Search results for 'legal interpretation' (try it on Scholar)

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  1.  2
    Marcin Pieniążek (2015). The Application of Paul Ricoeur’s Theory in Interpretation of Legal Texts and Legally Relevant Human Action. International Journal for the Semiotics of Law - Revue Internationale de Sémiotique Juridique 28 (3):627-646.
    The article presents possible applications of Paul Ricoeur’s theory in interpretation of legal texts and legally relevant human action. One should notice that Paul Ricoeur developed a comprehensive interpretation theory of two seemingly distant phenomena: literary texts and human action. When interrelating these issues, it becomes possible, on the basis of Ricoeur’s work, to construct a unified theory of the interpretation of legal texts and of legally relevant human action. What is provided by this theory (...)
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  2. Izabela Skoczeń (forthcoming). Minimal Semantics and Legal Interpretation. International Journal for the Semiotics of Law - Revue Internationale de Sémiotique Juridique:1-19.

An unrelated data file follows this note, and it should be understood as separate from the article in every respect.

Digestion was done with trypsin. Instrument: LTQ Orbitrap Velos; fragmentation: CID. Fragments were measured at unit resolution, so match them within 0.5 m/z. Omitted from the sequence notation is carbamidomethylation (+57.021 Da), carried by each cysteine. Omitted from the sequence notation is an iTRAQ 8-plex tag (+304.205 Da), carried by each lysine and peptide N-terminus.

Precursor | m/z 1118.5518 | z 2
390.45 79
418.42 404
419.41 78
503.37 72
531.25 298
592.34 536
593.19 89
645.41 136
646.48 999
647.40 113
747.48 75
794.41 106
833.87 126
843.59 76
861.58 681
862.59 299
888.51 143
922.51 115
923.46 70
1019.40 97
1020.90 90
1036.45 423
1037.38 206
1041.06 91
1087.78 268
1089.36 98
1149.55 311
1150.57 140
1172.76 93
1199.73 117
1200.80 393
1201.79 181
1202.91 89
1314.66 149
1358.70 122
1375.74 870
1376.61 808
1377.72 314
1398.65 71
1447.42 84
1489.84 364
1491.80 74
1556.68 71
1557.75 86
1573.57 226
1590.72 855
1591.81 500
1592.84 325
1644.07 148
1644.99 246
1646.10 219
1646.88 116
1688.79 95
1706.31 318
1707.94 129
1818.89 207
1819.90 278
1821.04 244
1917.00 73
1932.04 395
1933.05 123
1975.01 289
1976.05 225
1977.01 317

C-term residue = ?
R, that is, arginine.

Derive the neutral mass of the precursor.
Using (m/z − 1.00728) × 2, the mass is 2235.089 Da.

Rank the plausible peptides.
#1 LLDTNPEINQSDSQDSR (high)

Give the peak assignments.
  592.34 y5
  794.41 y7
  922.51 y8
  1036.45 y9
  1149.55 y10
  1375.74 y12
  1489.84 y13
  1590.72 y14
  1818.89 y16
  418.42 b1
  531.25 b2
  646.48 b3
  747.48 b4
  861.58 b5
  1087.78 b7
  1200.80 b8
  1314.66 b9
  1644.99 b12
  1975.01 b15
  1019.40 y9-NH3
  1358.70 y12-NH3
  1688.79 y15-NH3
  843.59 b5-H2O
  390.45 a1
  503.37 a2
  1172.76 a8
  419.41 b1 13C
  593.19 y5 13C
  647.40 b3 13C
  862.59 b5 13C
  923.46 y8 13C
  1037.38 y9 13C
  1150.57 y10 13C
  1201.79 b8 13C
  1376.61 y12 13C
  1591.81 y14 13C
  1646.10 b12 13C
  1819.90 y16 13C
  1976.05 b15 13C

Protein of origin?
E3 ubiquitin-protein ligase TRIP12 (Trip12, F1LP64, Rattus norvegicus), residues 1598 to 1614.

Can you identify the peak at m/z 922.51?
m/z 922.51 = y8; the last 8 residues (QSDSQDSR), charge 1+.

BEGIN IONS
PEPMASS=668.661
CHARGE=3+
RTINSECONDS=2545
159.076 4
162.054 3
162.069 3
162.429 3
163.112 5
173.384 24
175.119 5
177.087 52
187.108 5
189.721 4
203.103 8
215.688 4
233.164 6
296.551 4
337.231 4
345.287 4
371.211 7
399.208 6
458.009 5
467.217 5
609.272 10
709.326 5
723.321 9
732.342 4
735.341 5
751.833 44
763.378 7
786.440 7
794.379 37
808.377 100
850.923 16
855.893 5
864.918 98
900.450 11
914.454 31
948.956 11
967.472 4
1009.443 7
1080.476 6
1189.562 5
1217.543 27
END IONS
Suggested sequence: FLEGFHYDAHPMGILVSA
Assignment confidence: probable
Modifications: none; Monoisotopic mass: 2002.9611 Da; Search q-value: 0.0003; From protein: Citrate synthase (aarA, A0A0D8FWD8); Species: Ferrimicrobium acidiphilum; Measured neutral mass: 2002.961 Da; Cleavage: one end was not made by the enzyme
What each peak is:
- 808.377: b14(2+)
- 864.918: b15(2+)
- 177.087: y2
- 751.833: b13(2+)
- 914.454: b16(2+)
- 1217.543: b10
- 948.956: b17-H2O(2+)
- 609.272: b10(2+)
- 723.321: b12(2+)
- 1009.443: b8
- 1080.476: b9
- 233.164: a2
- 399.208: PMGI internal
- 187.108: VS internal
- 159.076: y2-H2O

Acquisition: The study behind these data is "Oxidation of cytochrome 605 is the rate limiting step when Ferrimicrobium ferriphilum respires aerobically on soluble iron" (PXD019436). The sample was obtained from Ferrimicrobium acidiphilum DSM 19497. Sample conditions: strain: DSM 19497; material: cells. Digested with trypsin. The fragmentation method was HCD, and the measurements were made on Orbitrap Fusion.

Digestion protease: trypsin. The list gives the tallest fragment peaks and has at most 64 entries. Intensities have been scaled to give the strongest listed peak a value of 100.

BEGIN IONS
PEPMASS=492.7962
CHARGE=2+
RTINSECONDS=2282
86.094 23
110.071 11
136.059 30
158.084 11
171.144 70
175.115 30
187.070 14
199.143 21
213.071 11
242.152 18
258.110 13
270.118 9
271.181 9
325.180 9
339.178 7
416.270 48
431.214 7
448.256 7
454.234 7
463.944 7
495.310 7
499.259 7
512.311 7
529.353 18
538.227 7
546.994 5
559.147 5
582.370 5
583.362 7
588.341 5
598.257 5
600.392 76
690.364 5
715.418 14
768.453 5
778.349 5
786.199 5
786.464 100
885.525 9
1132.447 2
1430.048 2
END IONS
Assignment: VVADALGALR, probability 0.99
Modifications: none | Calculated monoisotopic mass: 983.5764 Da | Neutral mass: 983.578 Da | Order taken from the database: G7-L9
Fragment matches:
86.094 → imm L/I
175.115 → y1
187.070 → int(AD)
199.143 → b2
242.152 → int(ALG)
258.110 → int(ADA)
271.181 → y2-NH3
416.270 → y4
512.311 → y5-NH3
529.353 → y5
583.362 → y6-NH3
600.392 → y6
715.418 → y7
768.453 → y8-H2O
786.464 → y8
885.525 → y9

In this paper I will tackle three issues. First, I aim to briefly outline the backbone of semantic minimalism, while focusing on the idea of ‘liberal truth conditions’ developed by Emma Borg in her book ‘Minimal Semantics’. Secondly, I will provide an account of the three principal views in legal interpretation: intentionalism, textualism and purposivism. All of them are based on a common denominator labelled by lawyers ‘literal meaning’. In the paper I suggest a novel way of viewing (...)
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  3.  94
    Scott Soames (2014). 14. Toward a Theory of Legal Interpretation. In Analytic Philosophy in America: And Other Historical and Contemporary Essays. Princeton University Press 299-319.
    By “legal interpretation” I mean the legally authoritative resolution of questions about what the content of the law is in its application to particular cases. It is the interpretation of legal texts by legally authoritative actors. One aspect of it is epistemological and one is constitutive. The epistemological task is to ascertain the content of laws resulting from previous actions of other legally authoritative sources. The constitutive task is to render an authoritative judgment that itself plays (...)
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  4.  68
    Vittorio Villa (2009). Inclusive Legal Positivism, Legal Interpretation, and Value-Judgments. Ratio Juris 22 (1):110-127.